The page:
A study published today in the open access journal BMC Biology reveals that the shape and colour patterns on the shell of the mollusc mirror the localised expression of specific genes in the mantle, a layer of skin situated just below the shell. The authors of the study identify one gene in particular that controls the formation of blue dots on the shell of the mollusc.
Daniel Jackson, Bernard Degnan and colleagues from the University of Queensland, Australia, collaborated with colleagues from the Department of Geobiology at the University of Göttingen, Germany to analyse gene expression in the tropical abalone Haliotis asinina. They sequenced 530 randomly-selected genes expressed in the mantle tissue of the young abalone.
Jackson et al. identified 331 genes that encode proteins expressed in the mantle. Using a bioinformatics approach they find that 26% (85) of these genes encode secreted proteins. Jackson et al. then analysed the expression patterns of 22 of the genes encoding secreted proteins. They find that each gene is expressed in a specific, discrete area of the mantle, involved in the formation of a specific layer, shape or colouration pattern of the shell. They identify one gene in particular, Has-sometsuke, whose expression pattern maps precisely to pigmentation patterns in the shell. Blue dots on the shell of the abalone correspond to zones of high Has-sometsuke expression. By comparing the abalone DNA sequences with the genome of another related mollusc, Lottia scutum, the authors also show that genes encoding the secreted mantle proteins, which they call the 'secretome', in abalone, are likely to be rapidly evolving genes.
Jackson et al. conclude: "The unexpected complexity and evolvability of this secretome and the modular design of the molluscan mantle enables the diversification of shell strength and design, and as such must contribute to the variety of adaptive architectures and colours found in mollusc shells."
Juliette Savin | EurekAlert!
Unique genome architectures after fertilisation in single-cell embryos
30.03.2017 | IMBA - Institut für Molekulare Biotechnologie der Österreichischen Akademie der Wissenschaften GmbH
Transport of molecular motors into cilia
28.03.2017 | Aarhus University
The Institute of Semiconductor Technology and the Institute of Physical and Theoretical Chemistry, both members of the Laboratory for Emerging Nanometrology (LENA), at Technische Universität Braunschweig are partners in a new European research project entitled ChipScope, which aims to develop a completely new and extremely small optical microscope capable of observing the interior of living cells in real time. A consortium of 7 partners from 5 countries will tackle this issue with very ambitious objectives during a four-year research program.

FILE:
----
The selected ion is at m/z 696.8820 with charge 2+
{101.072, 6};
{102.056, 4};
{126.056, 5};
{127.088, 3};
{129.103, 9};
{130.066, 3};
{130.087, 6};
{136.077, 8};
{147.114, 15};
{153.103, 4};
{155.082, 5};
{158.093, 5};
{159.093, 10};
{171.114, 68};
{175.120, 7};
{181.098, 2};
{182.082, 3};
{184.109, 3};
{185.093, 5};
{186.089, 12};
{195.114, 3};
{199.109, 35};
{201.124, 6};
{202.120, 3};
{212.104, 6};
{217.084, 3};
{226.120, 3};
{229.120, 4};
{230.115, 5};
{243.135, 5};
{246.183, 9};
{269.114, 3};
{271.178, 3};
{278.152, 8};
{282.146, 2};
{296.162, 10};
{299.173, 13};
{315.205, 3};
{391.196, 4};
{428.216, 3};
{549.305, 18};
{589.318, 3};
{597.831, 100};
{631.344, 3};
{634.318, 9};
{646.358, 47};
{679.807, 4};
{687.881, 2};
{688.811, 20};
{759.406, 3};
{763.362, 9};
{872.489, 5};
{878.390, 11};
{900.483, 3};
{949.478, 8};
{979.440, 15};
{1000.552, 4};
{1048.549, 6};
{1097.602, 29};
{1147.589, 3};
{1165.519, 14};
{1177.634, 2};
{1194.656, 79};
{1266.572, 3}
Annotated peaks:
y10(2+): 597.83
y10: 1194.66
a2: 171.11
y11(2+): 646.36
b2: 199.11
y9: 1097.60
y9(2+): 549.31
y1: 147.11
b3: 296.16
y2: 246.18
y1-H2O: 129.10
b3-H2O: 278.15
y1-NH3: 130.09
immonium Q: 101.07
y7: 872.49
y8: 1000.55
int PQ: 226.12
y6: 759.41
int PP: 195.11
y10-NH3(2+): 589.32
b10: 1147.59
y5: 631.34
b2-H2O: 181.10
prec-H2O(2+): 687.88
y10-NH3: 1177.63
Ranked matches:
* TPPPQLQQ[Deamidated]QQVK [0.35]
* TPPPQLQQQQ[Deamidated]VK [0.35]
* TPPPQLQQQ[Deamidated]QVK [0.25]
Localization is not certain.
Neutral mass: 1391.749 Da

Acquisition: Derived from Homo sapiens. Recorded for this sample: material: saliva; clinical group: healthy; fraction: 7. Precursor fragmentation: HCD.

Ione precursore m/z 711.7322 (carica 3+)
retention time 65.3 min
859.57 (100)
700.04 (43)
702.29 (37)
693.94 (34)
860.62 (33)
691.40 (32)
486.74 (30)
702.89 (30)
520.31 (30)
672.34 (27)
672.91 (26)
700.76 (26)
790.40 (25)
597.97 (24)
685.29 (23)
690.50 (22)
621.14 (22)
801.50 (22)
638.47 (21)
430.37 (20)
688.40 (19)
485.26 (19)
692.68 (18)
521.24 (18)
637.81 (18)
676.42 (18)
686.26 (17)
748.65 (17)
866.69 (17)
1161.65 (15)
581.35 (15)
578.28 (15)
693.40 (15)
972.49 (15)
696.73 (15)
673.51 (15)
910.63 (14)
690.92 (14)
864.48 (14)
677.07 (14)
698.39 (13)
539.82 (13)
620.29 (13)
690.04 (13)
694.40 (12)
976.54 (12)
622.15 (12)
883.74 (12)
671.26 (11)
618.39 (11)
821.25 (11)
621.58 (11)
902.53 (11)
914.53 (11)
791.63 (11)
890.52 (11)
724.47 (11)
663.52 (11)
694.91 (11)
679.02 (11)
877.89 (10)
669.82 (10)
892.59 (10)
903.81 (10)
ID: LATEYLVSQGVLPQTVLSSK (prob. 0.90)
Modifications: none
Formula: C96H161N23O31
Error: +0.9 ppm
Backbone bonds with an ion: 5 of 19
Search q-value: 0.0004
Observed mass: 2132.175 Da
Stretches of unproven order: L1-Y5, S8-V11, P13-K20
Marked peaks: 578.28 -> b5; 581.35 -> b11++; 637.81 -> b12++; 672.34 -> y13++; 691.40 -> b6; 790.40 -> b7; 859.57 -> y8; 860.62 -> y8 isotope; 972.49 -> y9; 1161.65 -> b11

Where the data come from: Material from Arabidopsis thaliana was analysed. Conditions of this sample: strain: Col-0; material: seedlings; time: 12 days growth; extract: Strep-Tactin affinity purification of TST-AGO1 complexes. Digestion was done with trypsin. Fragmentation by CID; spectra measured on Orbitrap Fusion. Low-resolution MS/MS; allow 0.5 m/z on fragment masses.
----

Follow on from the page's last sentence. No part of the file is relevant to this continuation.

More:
To demonstrate the usefulness of this new scientific tool, at the end of the project the developed chip-sized microscope will be used to observe in real-time...
Astronomers from Bonn and Tautenburg in Thuringia (Germany) used the 100-m radio telescope at Effelsberg to observe several galaxy clusters. At the edges of these large accumulations of dark matter, stellar systems (galaxies), hot gas, and charged particles, they found magnetic fields that are exceptionally ordered over distances of many million light years. This makes them the most extended magnetic fields in the universe known so far.
The results will be published on March 22 in the journal „Astronomy & Astrophysics“.
Galaxy clusters are the largest gravitationally bound structures in the universe. With a typical extent of about 10 million light years, i.e. 100 times the...
Researchers at the Goethe University Frankfurt, together with partners from the University of Tübingen in Germany and Queen Mary University as well as Francis Crick Institute from London (UK) have developed a novel technology to decipher the secret ubiquitin code.
Ubiquitin is a small protein that can be linked to other cellular proteins, thereby controlling and modulating their functions. The attachment occurs in many...
In the eternal search for next generation high-efficiency solar cells and LEDs, scientists at Los Alamos National Laboratory and their partners are creating...
Silicon nanosheets are thin, two-dimensional layers with exceptional optoelectronic properties very similar to those of graphene. Albeit, the nanosheets are less stable. Now researchers at the Technical University of Munich (TUM) have, for the first time ever, produced a composite material combining silicon nanosheets and a polymer that is both UV-resistant and easy to process. This brings the scientists a significant step closer to industrial applications like flexible displays and photosensors.
Silicon nanosheets are thin, two-dimensional layers with exceptional optoelectronic properties very similar to those of graphene. Albeit, the nanosheets are...
20.03.2017 | Event News
14.03.2017 | Event News
07.03.2017 | Event News
30.03.2017 | Health and Medicine
30.03.2017 | Health and Medicine
30.03.2017 | Medical Engineering